Our readings from the Bible each Sunday are selected in a three-year cycle, with a different primary Gospel for each year. Each new year begins in Advent. Last year, we heard from the Gospel according to Luke. This year, we get Matthew. And Matthew’s got a whole lot of crazy in it.
For Matthew, the Gospel is primarily a how-to book. It’s a training manual for disciples of Jesus. Matthew wants to take the law – the way that the people have been told they were supposed to live for hundreds and hundreds of years -- and say all of that has been summed up in one life … the life of Jesus. Matthew has a simple message for us. He tells the story of Jesus and says, “be like this.” And the story of Jesus is pretty unusual.
Take the story of Jesus’ birth. We’re used to the Luke story. The angel Gabriel comes to Mary and her incredible act of courage in saying yes to God. Shepherds and angels. It’s a beautiful story.
Matthew’s story is different.. First of all, in Matthew’s story, Joseph is the main character. Second, Matthew doesn’t spend a lot of time painting a picture. Instead he tells a simple story with a very clear, three step pattern that runs throughout this whole Gospel. Here’s how it goes:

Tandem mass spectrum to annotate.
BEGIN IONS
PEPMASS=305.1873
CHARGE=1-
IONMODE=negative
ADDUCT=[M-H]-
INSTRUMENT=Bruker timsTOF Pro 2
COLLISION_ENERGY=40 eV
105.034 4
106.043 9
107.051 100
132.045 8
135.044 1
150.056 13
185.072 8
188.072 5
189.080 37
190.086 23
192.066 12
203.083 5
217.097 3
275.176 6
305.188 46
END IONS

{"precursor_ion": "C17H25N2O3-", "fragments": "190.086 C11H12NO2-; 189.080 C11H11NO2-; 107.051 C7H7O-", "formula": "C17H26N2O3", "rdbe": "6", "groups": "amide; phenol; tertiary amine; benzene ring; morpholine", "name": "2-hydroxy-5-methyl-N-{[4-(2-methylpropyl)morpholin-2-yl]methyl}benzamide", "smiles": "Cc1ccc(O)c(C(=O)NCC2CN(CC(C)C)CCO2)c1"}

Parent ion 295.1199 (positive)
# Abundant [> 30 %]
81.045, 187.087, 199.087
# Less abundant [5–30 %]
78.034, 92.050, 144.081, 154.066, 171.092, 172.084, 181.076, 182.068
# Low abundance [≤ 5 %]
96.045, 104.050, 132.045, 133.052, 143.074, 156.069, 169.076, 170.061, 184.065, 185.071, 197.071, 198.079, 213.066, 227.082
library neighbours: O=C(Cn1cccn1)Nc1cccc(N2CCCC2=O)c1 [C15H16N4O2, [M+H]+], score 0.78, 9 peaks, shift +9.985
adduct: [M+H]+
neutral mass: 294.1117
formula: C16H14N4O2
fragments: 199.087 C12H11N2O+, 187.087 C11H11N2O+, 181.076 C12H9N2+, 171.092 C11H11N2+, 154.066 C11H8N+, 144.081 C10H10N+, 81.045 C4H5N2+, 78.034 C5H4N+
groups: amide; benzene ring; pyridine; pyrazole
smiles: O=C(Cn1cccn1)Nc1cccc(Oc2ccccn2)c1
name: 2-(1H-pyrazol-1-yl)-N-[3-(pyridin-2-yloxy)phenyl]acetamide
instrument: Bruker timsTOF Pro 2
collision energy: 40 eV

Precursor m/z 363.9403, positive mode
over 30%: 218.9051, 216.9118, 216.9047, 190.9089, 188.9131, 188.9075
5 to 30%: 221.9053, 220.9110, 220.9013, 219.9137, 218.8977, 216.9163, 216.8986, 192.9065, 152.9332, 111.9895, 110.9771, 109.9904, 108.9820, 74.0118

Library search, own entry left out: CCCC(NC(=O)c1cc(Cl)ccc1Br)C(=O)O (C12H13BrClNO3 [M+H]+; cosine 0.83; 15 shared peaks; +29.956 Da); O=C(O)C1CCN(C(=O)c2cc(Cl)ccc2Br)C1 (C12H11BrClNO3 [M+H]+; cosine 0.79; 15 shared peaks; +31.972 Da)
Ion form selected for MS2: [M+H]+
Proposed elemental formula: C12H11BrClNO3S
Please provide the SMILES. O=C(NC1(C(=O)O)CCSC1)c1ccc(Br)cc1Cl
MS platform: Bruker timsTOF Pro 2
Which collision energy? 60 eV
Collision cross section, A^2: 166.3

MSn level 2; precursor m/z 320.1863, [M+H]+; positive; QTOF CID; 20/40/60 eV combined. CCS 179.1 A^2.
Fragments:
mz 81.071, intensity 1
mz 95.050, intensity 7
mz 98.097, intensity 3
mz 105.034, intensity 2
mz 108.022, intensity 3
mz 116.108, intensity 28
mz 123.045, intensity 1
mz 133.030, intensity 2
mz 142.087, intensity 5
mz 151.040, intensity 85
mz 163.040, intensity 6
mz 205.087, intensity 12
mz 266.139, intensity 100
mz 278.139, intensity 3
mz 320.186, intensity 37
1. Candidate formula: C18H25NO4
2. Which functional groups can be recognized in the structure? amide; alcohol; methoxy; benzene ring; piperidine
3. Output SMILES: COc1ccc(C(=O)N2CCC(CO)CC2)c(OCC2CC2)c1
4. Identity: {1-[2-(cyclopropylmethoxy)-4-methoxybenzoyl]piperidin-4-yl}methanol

Step one: God or Jesus makes a statement or gives a direction that sounds absolutely crazy, with the only rationale being “because that’s my dream for the world.”
Step two: If you believe the crazy statement or follow the crazy direction, it means you are a disciple. If you don’t, you’re not.
Step three: Because following directions everyone else says are crazy is really hard, God promises to be with us every step of the way. Throughout the Gospel, God promises that we will never have to do this alone.
You see this pattern in this morning’s Gospel. Let’s walk through it. We start with the crazy statement:
“Now the birth of Jesus the Messiah took place in this way. When his mother Mary had been engaged to Joseph, but before they lived together, she was found to be with child from the Holy Spirit.”